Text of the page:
West Midlands Skills Agreement

The West Midlands has been selected as the first combined authority for the Skills Agreement, as this is the region where the qualification challenge is most acute, according to the DfE. Media coverage of the agreement has shown that other combined authorities have the door open to opening negotiations with the DfE on similar agreements – the government should put these rumours into practice. Given the central role that skills play in implementing the government`s industrial strategy, the Ministry of Education should now, more than ever, work with other local services and authorities to ensure that each location has the tools it needs to meet its challenges. The common authority should therefore ensure that the new powers agreement is coordinated in parallel with existing initiatives in order to complement and support the offer already proposed. Similarly, the new agreement should be used in a manner consistent with the adult education budget when it is delegated in 2019/20, as both programmes cover similar areas and pursue the same objective. This would help maximize available resources. We will give people the skills they need to drive regional growth. Read the stories of people who are already taking advantage of the programs put in place to fill the skills gap and reduce unemployment in the West Midlands. This competency agreement sets out how the government will work with the West Midlands Combined Authority to address qualification challenges in the region.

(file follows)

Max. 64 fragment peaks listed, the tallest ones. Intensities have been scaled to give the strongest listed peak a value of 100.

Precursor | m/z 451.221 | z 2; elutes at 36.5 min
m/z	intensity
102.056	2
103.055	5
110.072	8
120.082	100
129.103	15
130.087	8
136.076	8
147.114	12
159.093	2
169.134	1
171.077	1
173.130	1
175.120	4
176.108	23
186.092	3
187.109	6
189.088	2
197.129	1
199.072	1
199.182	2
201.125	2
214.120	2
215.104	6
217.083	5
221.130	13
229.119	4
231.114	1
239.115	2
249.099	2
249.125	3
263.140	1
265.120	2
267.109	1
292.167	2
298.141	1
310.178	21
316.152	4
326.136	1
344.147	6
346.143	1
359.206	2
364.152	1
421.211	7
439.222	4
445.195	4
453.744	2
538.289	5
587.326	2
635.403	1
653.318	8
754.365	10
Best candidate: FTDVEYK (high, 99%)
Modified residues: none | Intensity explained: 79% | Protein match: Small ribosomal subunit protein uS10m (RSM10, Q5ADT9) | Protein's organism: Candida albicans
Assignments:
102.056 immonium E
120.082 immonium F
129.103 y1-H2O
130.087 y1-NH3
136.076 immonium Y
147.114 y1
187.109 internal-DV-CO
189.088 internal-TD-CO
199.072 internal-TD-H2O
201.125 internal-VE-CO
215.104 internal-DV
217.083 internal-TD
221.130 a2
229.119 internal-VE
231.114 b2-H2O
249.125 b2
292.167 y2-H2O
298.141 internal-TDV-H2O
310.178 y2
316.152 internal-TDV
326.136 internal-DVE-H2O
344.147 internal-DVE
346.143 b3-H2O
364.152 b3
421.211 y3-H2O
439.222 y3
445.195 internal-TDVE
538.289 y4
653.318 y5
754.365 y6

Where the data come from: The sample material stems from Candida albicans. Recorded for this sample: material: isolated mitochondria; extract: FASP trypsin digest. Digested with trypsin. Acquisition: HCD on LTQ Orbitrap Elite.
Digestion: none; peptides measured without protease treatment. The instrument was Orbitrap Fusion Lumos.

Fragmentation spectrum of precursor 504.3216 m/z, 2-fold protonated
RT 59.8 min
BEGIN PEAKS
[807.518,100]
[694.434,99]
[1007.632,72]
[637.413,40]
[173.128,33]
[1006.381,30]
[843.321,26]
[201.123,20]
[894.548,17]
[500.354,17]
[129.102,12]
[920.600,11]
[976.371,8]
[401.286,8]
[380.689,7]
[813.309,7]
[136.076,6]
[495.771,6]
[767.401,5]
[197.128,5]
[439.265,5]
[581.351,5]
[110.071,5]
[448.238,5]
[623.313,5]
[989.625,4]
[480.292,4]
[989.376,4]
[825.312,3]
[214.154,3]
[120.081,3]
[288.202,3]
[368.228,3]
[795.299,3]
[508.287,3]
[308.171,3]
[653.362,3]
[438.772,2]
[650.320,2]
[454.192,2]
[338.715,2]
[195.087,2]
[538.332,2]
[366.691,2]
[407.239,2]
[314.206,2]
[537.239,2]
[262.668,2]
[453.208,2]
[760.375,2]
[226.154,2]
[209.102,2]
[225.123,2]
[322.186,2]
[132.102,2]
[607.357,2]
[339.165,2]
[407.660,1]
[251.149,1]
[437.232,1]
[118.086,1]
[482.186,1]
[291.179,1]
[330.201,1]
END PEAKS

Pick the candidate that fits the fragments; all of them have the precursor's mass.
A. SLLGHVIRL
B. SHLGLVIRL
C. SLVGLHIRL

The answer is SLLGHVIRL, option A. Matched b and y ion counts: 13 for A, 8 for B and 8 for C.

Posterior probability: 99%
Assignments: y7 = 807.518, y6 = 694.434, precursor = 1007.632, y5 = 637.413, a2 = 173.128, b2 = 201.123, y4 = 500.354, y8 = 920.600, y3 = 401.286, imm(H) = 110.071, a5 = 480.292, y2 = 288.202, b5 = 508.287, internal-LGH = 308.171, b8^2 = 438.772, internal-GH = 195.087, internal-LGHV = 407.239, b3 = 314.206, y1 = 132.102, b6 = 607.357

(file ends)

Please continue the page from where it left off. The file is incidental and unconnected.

The new agreement includes a range of education and qualification initiatives, ranging from improving learning in small businesses to improving career guidance and cooperation between businesses and schools, to investing in local universities and promoting adult education. Since their election last year, metro mayors have consistently set out to gain greater powers in the areas of education and skills, with the sole aim of shoulderless to the government. After months of tension, the agreement could mean a change on the part of the Ministry of Education (DfE). As a region, we face the challenge of low productivity and lack of qualifications, both at the lower end and at the upper end of the skill range. The construction industry is experiencing new growth across the country and 224,000 jobs are expected to be created over the next five years. This represents an additional 2,320 jobs over the next five years in the West Midlands. The demand for construction workers is high and there is a shortage of skilled labour. “The West Midlands is the engine of our thriving economy, but we want to ensure that more people on the ground have the skills to progress in life, while increasing the productivity and technical know-how of the region,” said Education Minister Damian Hinds. “This new skills agreement will provide a good investment for young people and adults to learn, improve, recycle and use exciting jobs in areas such as construction, cybersecurity and digital technology.” One of the main challenges raised at our Skills Roundtable in Birmingham earlier this year is the lack of coordination between existing initiatives in the city.